Canadian journalist Donna Laframboise has been watching the climate world since 2009. What she sees isn't pretty.
The Intergovernmental Panel on Climate Change is threatening us with hellfire and damnation. But its conclusions are suspect. Rather than investigating all possible causes of climate change, it’s in the business of pointing a finger at humanity.
On November 2, the United Nations’ Intergovernmental Panel on Climate Change (IPCC) sent humanity a ransom note. In the words of the UK-based cartoonist known as Josh, its message was: “Give us trillions or you will fry!! There will be storms floods droughts winds and pestilence. We really mean it this time.”
The IPCC’s most recent document is is a 100-page summary of a multi-thousand-page opus released in three instalments over the past 14 months. While the public is told this report – the fifth of its kind – is a scientific assessment of the state of the world’s climate, the truth is more complicated.
Despite the fact that climate research was in its infancy back in 1992, world leaders decided global warming was a problem worth worrying about, and that humanity was responsible. They signed a treaty called the United Nations Framework Convention on Climate Change (UNFCCC).
It calls for the “stabilization of greenhouse gas concentrations in the atmosphere” in order to prevent dangerous human “interference with the climate system.” It also mandates ongoing, annual UN climate conferences.
In any negotiation, it’s useful to begin with what lawyers call an “agreed statement of facts.” Rajendra Pachauri, the economist who heads the IPCC, hopes this newly-minted report will be helpful to “negotiators as they work towards a new global climate agreement.” He calls the treaty the IPCC’s “main customer.” This is the real purpose of the IPCC: to produce documents that can be cited during the poker game known as international climate negotiations.
People whose careers depend on keeping the climate treaty alive, such as bureaucrats in environment ministries and UN officials, have no use for a report that says 20th-century warming was nothing special, or that the sun dominates our climate system. Rather than shining a broad floodlight on such matters, the IPCC directs its spotlight in one direction only – humanity’s alleged guilt.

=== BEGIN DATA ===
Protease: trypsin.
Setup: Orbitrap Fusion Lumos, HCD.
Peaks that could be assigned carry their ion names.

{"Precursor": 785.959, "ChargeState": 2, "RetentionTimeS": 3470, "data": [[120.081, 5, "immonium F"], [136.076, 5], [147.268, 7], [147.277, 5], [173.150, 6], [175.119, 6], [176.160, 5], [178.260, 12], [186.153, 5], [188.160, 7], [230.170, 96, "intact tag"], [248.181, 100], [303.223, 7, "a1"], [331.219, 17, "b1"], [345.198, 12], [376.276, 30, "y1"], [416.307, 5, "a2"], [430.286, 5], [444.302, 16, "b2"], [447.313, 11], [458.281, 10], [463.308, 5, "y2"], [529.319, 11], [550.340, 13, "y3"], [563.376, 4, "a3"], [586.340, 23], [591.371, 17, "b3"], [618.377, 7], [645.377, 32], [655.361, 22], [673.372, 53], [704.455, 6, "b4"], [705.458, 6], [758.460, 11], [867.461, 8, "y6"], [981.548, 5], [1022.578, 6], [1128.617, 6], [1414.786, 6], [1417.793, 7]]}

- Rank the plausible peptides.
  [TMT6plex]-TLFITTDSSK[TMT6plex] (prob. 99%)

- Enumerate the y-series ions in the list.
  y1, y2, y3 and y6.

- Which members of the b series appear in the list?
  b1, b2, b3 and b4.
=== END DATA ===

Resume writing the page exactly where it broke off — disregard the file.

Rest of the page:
Climate change is nothing new. 20,000 years ago, most of Canada was covered by ice. Thousands of years before CO2-emitting factories and SUVs were even thought of, this ice receded all on its own. Despite decades of research, we still don’t know what portion of recent climate change is our fault and what portion is merely Mother Nature doing her own thing.
The IPCC’s new report “expresses with greater certainty” the opinion that humans are now the most important factor. While unable to prove this, the IPCC insists its experts are more convinced than ever that their view is correct. Too bad entire books have been written about eminent experts who got it wrong. And do we really need to explain to an international body that the fervency with which it believes something to be true is a separate matter from whether that belief is actually valid?
The IPCC’s latest press release says there’s an increased “likelihood” of bad things occurring if humanity doesn’t drastically curtail its carbon dioxide emissions. That’s all the IPCC has: fallible human beings imagining they know what the future holds based on hypothetical scenarios.
IPCC chairman Pachauri declares, in the same press release, that “We have the means to limit climate change.” This is nonsense. If Mother Nature decides it’s time for another ice age, there’s no reason to believe humanity can do anything to stop it.
It’s worth noting that the person in charge of the IPCC during its past two assessment cycles is no aloof, disinterested scientist – the sort who sets a good example by erecting a firewall between his personal opinions and his professional responsibilities. The fact that Pachauri unabashedly accepted a “green crusader” two years ago speaks volumes about his organization’s scientific objectivity.
When the IPCC was publicizing climate assessment number four in 2007, Pachauri was quoted in the New York Times as saying “If there’s no action before 2012, that’s too late. What we do in the next two to three years will determine our future. This is the defining moment.”
2012 came and went. No new emissions agreement was finalized. But like an old time preacher, the IPCC continues to threaten us with hellfire and damnation.
Donna Laframboise has been called “the IPCC’s sharpest critic” by Germany’s Der Spiegel newsmagazine. She attended last year’s UN climate conference in Warsaw, is the author of two books about the IPCC, and is a senior research fellow at the Frontier Centre for Public Policy.